Director: Zack Snyder

"Quis custodiet ipsos custodes?"
("Who watches the watchmen?")
—Juvenal, Satire VI

For the longest time, comic books were considered solely kids stuff, an unsophisticated form of entertainment with no relevance to those who had put away childish things. But as the world began edging ever closer to the twenty-first century, things started changing. Books like Frank Miller's Sin City and The Dark Knight Returns, Neil Gaiman's Sandman, and Garth Ennis's Preacher helped to expand comics beyond their regular audiences, and they all have Watchmen to thank. Written by Alan Moore, illustrated by Dave Gibbons, and published by DC Comics, Watchmen was first foisted upon the world as a twelve-issue series that began in 1986. The series was compiled into a single tome soon after its conclusion, and quickly earned recognition as a benchmark in the comic book industry. Moore and Gibbons's acclaimed murder mystery is, at the time of this writing, the only comic book to have both won a Hugo Award and earn an inclusion in Time's list of the greatest English-language novels published since 1923. Rumors of a cinematic adaptation surfaced not too long after the beginning of Watchmen's initial monthly publication, but the project languished in developmental hell for over twenty years before any real progress was made. The movie finally entered production at the end of 2007 before seeing release on March 6, 2009, much to the anticipation of devoted comic book readers around the world. But does the Watchmen movie live up to the seminal comic book that serves as its inspiration?

WATCHMEN (2009)Welcome to the year 1985, a world where Richard Nixon is still in office after successfully repealing the 22nd Amendment, America won the war in Vietnam before making the country the fifty-first state, and tensions between the United States and the Soviet Union are so high that nuclear war is literally weeks away. But none of that is of any concern to Rorschach (Jackie Earle Haley), a masked vigilante who operates in open defiance of legislation that outlawed superheroes and forced those of his chosen profession into retirement. While investigating the murder of Edward Blake (Jeffrey Dean Morgan), Rorschach discovers that Blake was secretly "The Comedian," a costumed crimefighter still active under the government's employ. While Blake's exploits had made him many political enemies over the years, Rorschach believes that his death may be part of a broad conspiracy to eliminate various members of what once was the superhero community.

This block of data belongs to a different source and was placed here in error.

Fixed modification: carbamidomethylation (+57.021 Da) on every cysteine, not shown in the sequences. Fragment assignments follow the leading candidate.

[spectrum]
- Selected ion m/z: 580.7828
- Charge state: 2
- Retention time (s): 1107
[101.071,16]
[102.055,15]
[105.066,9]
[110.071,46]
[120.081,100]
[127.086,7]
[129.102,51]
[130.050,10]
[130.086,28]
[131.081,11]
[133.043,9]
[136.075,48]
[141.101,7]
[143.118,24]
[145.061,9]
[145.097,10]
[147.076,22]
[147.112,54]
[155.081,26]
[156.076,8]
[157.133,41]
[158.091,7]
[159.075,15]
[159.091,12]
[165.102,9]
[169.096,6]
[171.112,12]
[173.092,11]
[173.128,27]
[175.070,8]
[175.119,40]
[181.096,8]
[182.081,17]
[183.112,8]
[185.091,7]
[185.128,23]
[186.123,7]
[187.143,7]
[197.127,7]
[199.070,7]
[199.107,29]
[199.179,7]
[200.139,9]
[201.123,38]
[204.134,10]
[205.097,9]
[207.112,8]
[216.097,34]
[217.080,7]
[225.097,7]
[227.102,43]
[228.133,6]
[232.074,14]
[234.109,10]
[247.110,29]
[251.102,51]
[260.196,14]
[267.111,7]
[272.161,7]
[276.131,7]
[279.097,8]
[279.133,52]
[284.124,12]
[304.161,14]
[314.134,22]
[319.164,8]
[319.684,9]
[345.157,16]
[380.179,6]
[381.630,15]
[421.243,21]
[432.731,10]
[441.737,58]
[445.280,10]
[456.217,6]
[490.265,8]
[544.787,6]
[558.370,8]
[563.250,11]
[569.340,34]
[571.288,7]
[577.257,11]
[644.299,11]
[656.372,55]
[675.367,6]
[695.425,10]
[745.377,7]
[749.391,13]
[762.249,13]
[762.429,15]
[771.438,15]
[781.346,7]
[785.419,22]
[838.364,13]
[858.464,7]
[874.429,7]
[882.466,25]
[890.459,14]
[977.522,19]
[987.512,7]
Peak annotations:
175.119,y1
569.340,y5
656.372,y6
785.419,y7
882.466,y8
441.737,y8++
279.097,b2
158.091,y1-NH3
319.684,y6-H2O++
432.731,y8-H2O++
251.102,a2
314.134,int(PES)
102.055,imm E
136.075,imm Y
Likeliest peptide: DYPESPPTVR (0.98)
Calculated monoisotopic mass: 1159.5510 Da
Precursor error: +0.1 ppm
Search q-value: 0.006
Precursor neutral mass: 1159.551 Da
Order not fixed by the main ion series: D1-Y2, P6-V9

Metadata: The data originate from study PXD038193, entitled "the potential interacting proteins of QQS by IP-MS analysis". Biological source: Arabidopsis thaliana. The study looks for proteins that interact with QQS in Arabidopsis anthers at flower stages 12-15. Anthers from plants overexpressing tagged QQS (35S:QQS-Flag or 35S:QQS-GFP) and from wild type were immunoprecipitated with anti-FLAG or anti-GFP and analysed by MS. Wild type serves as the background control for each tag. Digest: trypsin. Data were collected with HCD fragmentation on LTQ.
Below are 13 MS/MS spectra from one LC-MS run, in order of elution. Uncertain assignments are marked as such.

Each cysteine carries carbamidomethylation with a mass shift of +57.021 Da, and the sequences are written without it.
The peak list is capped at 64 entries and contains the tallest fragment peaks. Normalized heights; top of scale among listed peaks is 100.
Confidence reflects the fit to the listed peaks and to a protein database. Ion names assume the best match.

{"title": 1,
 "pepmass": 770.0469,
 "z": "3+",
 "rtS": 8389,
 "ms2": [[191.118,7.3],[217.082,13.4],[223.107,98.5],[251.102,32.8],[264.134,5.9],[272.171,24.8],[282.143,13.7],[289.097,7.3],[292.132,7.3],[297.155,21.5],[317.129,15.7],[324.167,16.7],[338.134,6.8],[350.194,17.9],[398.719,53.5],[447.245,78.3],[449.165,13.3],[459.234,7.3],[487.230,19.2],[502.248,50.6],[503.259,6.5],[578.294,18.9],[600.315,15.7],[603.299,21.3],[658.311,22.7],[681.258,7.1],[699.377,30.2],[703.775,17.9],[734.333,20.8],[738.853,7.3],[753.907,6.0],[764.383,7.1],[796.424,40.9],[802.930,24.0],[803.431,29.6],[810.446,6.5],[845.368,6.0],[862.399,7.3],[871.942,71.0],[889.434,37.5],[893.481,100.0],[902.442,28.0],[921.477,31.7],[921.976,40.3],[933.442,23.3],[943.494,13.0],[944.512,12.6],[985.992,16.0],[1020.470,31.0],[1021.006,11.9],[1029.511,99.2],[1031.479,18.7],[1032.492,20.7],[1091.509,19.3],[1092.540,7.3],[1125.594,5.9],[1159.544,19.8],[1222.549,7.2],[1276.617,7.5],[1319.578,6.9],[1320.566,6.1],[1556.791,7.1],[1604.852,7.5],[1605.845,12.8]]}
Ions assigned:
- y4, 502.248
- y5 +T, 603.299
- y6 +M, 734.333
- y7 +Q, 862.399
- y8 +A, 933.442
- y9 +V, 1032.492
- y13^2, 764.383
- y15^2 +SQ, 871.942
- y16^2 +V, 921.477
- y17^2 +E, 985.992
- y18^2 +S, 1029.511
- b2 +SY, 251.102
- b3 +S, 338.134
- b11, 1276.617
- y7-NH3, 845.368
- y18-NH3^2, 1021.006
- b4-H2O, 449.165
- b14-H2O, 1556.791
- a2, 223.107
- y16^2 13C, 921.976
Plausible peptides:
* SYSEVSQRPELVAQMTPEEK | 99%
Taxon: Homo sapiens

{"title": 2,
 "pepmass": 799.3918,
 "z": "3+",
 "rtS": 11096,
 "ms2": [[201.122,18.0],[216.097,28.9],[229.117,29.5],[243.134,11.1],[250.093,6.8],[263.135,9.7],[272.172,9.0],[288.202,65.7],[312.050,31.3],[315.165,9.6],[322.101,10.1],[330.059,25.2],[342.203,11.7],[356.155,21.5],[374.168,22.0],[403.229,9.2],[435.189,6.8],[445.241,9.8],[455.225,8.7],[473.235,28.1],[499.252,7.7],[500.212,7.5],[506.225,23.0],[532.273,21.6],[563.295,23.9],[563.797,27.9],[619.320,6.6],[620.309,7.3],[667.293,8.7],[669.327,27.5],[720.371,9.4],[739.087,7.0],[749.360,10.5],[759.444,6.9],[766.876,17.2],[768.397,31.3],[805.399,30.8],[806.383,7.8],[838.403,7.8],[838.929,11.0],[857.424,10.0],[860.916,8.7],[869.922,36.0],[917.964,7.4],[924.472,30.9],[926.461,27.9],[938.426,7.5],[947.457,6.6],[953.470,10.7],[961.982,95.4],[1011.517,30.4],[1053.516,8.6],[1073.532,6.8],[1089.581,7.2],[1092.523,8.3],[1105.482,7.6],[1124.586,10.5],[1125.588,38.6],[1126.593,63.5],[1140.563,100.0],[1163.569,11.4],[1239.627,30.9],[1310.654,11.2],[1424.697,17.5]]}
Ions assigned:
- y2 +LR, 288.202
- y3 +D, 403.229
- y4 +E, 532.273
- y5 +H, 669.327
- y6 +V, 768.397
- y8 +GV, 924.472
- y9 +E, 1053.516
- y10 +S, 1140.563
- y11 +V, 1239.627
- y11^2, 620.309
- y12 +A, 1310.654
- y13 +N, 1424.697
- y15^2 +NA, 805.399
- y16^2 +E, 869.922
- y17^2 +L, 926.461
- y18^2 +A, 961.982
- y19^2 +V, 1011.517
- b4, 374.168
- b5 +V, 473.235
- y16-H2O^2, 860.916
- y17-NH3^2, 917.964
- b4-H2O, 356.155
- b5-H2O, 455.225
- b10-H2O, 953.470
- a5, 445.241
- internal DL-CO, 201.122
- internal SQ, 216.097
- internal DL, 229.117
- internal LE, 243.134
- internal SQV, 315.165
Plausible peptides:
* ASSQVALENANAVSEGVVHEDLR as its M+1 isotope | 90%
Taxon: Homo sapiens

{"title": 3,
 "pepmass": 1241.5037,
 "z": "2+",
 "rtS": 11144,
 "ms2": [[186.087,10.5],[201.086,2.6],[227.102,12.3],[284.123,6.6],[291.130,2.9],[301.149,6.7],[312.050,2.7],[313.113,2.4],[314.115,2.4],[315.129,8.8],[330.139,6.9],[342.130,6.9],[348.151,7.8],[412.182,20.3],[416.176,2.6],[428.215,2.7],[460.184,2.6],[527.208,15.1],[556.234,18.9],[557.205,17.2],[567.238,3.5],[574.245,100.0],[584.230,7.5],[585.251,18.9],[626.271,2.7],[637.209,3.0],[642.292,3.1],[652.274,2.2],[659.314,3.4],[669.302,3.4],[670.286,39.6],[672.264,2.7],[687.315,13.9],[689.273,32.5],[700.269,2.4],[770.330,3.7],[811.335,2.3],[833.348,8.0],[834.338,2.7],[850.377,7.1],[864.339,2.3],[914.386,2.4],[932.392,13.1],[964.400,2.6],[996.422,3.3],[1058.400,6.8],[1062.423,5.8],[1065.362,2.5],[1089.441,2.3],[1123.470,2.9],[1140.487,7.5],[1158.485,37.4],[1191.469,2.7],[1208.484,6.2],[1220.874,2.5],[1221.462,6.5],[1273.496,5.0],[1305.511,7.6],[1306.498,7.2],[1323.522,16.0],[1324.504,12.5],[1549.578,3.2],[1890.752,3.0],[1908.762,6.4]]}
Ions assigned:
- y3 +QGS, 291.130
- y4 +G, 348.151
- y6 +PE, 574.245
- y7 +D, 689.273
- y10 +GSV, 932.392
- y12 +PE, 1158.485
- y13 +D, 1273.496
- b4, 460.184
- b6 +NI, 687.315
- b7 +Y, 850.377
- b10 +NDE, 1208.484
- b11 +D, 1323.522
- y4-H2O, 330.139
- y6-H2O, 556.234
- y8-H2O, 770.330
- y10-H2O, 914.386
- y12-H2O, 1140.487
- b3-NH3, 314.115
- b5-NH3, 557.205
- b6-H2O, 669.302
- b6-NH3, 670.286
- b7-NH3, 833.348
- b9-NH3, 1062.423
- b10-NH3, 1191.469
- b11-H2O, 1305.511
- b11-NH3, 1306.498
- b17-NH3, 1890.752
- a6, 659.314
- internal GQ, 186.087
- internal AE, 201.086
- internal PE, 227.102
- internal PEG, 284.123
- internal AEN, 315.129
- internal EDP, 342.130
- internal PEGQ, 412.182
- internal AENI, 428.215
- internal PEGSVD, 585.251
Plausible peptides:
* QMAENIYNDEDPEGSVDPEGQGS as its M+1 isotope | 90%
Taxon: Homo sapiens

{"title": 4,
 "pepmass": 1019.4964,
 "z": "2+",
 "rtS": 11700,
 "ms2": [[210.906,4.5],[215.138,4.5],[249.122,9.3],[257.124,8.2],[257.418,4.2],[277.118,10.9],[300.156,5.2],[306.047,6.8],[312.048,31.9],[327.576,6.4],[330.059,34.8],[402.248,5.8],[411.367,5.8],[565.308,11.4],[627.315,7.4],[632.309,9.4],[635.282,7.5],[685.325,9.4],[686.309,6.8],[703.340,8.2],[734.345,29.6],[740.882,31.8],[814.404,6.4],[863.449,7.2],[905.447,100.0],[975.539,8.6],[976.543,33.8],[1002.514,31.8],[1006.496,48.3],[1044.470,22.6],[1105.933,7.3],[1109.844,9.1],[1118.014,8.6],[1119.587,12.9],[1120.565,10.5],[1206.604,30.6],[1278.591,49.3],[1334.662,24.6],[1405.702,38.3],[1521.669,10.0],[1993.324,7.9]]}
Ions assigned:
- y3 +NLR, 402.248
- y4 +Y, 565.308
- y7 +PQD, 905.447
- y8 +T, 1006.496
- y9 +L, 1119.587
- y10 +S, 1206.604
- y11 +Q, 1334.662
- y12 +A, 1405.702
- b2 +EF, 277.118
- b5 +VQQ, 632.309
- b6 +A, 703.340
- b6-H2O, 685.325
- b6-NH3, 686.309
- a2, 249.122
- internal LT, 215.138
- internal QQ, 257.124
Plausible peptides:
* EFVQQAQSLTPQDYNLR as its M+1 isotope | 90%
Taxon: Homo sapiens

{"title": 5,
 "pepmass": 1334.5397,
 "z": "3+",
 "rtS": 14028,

And as it turns out, mounting evidence seems to prove him right. An assassin makes a failed attempt to kill Adrian Veidt (Matthew Goode), an influential and popular entrepreneur once known as "Ozymandias, the world's smartest man." Jon Osterman (Billy Crudup) — whose vast godlike abilities have made him "Doctor Manhattan," the linchpin of the American military's success — exiles himself to Mars after allegations surface that he may be to blame for the terminal cancer that has stricken many of his former associates over the years. Rorschach himself is framed for the murder of an old foe and thrown in prison. These incidents draw the attention of Daniel Dreiberg (Patrick Wilson), a former masked hero who was once the closest thing Rorschach had to a friend. Dreiberg connects the dots and realizes that Rorschach's so-called "mask killer" may somehow be connected to the impending war between America and the Soviet Union. It isn't long before he and Doctor Manhattan's former lover, Laurie Jupiter (Malin Ackerman), find themselves being pulled back into their former superhero identities of "Nite Owl" and "Silk Spectre" in their efforts to discover the root of this conspiracy.

Many people have labeled Watchmen as one of the most important comic books ever published. When something earns a description like "the Citizen Kane of comics," you know going in that it'll be pretty big. Watchmen's influence can be felt in numerous properties both in and out of comics. Its fingerprints can even be seen in the family-friendly Disney/Pixar collaboration The Incredibles, as well as in elements of the first season of the NBC television series Heroes. But a cinematic adaptation of the book had long been considered impossible, as it was believed that the book was so complex that a movie would never work. The idea of a Watchmen movie bounced around from studio to studio, from director to director and writer to writer. Even when the movie was actually filmed and began its marketing campaign, its North American release date was threatened by a nasty legal battle between Twentieth Century Fox and Warner Brothers over the proper ownership of the movie's distribution rights. But after all that time, we finally arrived upon the film that we're discussing currently. And while there are some glaring differences between the comics and this adaptation, I believe that Zack Snyder and company made the best Watchmen movie they possibly could.

The trailers and posters for Watchmen referred to Snyder as a "visionary director." I don't know if I'd go as far as to call him a visionary, but I will agree that he's a guy who knows what kind of movie he wants to make. His two prior efforts — the Dawn of the Dead remake and 300 — were ultra-flashy affairs that were, at the very least, ultimately true to themselves. And while I don't think Snyder was the first person anyone would have thought of when it came to directing a Watchmen movie, he brings his unique style to the movie and actually does a better job than I would have expected. Though he doesn't gravitate towards a literal translation like what Robert Rodriguez did with Sin City, Snyder still manages to create a visually compelling movie that looks and feels just like the world depicted in the comics. He and cinematographer Larry Fong treat each shot as if they were works of art, and although Snyder is guilty of a few excesses (the violence being almost too violent and the over-gratuitous Nite Owl/Silk Spectre sex scene, for example), he has ultimately fashioned a movie that he should be proud of. I should also compliment the movie's fantastic score, composed by Tyler Bates. I've liked the Music that Bates has done for other movies, and Watchmen is no exception. His music here is quite effective, improving each scene by helping define the mood. I also thought that some of Bates's music sounds like the scores from Blade Runner and The Princess Bride. Maybe it's just me, but I thought it really worked well.